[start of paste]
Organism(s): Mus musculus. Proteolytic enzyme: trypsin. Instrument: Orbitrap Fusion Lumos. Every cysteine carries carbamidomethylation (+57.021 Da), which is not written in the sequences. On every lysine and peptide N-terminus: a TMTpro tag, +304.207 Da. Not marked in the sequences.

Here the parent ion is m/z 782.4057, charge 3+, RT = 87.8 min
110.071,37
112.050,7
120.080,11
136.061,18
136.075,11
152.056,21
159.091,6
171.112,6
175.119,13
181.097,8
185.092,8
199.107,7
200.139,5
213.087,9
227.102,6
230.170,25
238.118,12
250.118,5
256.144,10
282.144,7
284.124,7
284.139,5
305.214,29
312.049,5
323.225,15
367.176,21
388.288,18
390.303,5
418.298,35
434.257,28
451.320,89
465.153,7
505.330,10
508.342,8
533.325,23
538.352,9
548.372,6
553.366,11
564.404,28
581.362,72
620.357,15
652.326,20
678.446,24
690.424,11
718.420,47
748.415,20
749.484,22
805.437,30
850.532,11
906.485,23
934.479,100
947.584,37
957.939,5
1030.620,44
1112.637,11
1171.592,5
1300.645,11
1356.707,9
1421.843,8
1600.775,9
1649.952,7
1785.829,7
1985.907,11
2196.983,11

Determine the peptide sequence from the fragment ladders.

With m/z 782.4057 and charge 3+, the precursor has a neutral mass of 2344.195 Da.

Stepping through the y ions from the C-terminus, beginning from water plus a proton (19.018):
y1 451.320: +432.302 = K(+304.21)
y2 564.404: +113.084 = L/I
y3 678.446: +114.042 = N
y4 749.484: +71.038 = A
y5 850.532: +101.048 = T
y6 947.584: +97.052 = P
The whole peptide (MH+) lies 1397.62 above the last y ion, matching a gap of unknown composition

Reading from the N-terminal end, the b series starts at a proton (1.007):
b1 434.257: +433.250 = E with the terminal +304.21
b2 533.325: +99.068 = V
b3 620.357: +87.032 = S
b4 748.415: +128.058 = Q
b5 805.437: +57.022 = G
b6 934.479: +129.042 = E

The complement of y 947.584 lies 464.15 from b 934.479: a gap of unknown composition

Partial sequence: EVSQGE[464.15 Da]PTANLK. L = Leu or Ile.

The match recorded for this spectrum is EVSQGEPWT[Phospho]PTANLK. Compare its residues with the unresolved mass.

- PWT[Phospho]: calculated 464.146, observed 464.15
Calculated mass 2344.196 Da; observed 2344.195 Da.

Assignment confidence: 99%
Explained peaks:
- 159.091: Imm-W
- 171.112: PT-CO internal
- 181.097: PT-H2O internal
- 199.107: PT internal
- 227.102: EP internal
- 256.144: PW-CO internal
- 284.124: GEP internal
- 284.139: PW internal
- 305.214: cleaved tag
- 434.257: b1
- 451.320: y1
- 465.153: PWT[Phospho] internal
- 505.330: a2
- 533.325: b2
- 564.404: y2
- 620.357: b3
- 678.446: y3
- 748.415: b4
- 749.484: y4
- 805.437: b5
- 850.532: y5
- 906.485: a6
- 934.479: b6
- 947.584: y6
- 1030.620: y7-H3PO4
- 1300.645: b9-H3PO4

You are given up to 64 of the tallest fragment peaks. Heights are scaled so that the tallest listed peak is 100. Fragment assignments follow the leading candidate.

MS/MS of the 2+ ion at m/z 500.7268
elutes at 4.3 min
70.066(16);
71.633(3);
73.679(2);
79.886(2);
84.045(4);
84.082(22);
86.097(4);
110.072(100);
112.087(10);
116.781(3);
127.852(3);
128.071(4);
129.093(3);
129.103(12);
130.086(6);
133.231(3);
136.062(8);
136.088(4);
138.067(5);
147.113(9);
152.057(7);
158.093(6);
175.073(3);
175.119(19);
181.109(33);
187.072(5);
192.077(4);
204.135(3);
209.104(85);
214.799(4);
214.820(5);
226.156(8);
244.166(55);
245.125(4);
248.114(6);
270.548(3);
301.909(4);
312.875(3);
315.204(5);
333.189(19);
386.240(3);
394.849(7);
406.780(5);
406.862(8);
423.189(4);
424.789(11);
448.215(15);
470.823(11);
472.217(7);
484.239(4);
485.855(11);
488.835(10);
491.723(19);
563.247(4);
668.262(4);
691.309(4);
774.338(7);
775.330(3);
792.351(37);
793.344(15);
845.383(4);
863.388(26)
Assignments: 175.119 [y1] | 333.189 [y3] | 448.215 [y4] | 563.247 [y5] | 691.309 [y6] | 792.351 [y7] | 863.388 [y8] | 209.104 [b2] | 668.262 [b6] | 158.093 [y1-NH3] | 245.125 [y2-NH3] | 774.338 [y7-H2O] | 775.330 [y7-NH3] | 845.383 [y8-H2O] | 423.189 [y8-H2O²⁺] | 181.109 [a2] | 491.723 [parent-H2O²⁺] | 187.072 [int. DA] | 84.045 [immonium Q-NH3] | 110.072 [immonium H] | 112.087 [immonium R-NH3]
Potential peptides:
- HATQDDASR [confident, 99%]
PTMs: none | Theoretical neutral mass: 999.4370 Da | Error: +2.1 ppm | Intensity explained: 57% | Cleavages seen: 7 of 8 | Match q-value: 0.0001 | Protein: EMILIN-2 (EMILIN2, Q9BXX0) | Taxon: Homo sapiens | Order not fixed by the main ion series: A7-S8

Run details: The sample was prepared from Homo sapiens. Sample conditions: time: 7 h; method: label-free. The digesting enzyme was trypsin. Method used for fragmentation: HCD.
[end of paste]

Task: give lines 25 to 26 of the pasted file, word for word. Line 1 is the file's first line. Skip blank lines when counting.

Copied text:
305.214,29
312.049,5